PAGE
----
Scientists have for the first time coaxed salmon to produce trout sperm and eggs. These special deliveries might allow researchers to resurrect extinct species from frozen cells.
The study clears a major conservation hurdle. Scientists often freeze eggs and sperm of endangered animals to keep viable genetic material around in case of extinction. However, fish eggs cannot be preserved this way because of their large size and high fat content. But undeveloped male sperm cells, called spermatogonia, do fine in a freezer. When thawed and implanted into another fish, they migrate to the gonads and grow into either sperm or eggs, depending on the sex of their host. This technique works within a species, but no one had tried transfers between fish species.
Researchers at the Tokyo University of Marine Science and Technology collected spermatogonia from adult rainbow trout and injected them into sterile salmon embryos. The researchers raised the fish to sexual maturity and found that 10 of the 29 male salmon produced trout sperm, and five of the 50 female salmon produced trout eggs. In comparison, a control group of sterile salmon that did not receive transplants had no mature sex cells at all. As the team reports in the 14 September issue of Science, when it combined eggs and sperm from the recipients, a new generation of healthy trout hatched. Co-author Goro Yoshizaki says his team used sterile recipient fish so that only donor-derived sex cells could be produced. That way, when the researchers mixed eggs from the female salmon with sperm produced by the males, they got "100% trout."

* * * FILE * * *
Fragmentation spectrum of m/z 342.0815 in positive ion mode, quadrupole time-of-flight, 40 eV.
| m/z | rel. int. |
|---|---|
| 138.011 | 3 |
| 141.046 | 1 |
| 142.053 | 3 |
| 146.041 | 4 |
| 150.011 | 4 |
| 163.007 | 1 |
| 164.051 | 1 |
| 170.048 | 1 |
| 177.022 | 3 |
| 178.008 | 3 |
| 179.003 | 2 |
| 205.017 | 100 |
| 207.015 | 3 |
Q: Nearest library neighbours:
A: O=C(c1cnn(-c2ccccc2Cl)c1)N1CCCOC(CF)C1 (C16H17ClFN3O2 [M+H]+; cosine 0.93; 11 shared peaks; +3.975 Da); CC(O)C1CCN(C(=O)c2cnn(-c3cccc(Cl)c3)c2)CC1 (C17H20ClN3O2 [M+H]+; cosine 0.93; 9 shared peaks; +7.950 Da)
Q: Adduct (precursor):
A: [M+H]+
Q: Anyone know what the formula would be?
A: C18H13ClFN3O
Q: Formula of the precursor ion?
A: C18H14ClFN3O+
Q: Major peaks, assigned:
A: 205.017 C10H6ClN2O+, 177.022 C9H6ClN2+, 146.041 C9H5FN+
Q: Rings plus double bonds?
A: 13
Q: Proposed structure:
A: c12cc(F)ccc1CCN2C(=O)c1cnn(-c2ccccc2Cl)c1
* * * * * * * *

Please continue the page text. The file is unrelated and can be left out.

Fish geneticist Gary Thorgaard of Washington State University in Pullman says he is "very excited" by the study because it "opens up new directions both in research with salmon and trout and in conservation approaches." But, he warns, only a small percentage of salmon in the study produced sperm and eggs, and that could create a "genetic bottleneck" where inbreeding occurs. To prevent this, Thorgaard says, researchers will need to get more surrogates reproducing so that enough genetic diversity is available to keep endangered fish safely in the gene pool.